On the one hand, the Yes campaign promises a fairer, greener, richer and more equal society if Scotland leaves the UK, and that sounds highly appealing. I’m no fan of the current Westminster government and I couldn’t be happier that devolution has protected us from what is being done to health and education south of the border. I’m also frequently irritated by a London-centric media that can be careless and dismissive in its treatment of Scotland. On the other hand, I’m mindful of the fact that when RBS needed to be bailed out, membership of the union saved us from economic catastrophe and I worry about whether North Sea oil can, as we are told by the ‘Yes’ campaign, sustain and even improve Scotland’s standard of living.
Some of the most pro-independence people I know think that Scotland need not be afraid of going it alone, because it will excel no matter what. This romantic outlook strikes a chord with me, because I happen to think that this country is exceptional, too. Scotland has punched above its weight in just about every field of endeavour you care to mention, pouring out world-class scientists, statesmen, economists, philanthropists, sportsmen, writers, musicians and indeed Westminster Prime Ministers in quantities you would expect from a far larger country.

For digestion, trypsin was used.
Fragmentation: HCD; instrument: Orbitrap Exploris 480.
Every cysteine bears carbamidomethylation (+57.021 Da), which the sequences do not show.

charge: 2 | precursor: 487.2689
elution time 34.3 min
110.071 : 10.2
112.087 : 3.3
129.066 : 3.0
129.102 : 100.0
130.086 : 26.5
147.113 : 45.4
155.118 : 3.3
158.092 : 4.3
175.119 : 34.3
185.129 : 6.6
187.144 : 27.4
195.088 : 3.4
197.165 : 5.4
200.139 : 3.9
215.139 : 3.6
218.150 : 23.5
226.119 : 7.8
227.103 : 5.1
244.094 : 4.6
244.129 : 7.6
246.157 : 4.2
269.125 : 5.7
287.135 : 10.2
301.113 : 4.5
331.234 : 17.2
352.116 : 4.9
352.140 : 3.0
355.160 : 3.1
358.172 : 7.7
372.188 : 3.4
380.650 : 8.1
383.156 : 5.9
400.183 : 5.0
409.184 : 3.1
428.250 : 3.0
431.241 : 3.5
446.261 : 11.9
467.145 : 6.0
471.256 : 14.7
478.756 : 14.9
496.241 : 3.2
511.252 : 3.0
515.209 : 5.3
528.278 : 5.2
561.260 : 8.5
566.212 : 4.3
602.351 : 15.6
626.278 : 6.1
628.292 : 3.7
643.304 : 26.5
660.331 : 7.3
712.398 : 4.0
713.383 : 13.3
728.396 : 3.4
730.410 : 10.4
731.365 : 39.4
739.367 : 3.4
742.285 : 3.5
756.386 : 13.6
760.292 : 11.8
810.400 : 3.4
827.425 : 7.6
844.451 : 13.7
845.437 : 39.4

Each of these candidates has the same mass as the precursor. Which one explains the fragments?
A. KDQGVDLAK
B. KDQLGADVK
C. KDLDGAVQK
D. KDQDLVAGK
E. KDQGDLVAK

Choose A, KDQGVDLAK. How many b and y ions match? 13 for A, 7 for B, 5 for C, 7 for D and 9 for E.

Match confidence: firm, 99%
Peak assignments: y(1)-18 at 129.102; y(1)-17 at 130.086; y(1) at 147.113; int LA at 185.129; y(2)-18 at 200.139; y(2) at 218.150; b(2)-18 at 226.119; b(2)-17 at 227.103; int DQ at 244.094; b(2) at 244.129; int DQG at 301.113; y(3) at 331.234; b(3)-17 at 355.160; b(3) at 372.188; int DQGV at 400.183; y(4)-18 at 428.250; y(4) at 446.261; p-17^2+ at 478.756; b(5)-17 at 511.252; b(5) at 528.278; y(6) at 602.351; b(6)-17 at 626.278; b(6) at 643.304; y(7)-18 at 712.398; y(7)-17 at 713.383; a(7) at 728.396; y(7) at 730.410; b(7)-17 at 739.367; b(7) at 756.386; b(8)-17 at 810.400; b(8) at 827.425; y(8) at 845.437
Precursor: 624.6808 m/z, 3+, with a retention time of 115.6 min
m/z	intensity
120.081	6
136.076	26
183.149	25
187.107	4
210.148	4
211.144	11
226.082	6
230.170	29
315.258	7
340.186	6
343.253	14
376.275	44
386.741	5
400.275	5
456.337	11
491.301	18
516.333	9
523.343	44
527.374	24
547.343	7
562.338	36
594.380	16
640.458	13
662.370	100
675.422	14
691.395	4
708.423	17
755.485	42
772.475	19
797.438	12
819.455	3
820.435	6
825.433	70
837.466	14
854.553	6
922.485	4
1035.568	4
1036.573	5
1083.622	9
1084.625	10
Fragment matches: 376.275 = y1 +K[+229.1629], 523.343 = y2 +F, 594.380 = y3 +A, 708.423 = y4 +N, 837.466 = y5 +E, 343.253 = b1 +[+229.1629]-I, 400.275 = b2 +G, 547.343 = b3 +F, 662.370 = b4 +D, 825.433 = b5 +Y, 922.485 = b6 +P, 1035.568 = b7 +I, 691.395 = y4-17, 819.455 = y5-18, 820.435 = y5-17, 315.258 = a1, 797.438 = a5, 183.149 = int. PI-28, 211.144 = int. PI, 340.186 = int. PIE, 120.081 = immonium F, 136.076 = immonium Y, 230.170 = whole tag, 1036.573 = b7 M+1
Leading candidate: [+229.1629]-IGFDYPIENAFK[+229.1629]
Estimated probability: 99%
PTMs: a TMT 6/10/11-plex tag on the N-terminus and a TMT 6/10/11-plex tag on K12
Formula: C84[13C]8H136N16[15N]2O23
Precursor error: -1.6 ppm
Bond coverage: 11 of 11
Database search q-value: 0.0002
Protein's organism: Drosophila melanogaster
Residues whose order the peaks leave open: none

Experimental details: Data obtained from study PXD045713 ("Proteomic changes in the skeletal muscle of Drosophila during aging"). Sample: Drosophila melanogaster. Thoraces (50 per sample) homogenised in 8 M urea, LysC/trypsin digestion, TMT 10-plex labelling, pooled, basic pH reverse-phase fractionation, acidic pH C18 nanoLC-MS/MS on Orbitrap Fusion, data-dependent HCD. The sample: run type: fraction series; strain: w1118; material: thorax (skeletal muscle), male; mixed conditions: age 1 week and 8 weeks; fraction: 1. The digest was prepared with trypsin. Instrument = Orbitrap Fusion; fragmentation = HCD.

My hesitance at embracing independence has nothing to do with lack of belief in Scotland’s remarkable people or its achievements. The simple truth is that Scotland is subject to the same twenty-first century pressures as the rest of the world. It must compete in the same global markets, defend itself from the same threats and navigate what still feels like a fragile economic recovery. The more I listen to the Yes campaign, the more I worry about its minimisation and even denial of risks. Whenever the big issues are raised – our heavy reliance on oil revenue if we become independent, what currency we’ll use, whether we’ll get back into the EU – reasonable questions are drowned out by accusations of ‘scaremongering.’ Meanwhile, dramatically differing figures and predictions are being slapped in front of us by both campaigns, so that it becomes difficult to know what to believe.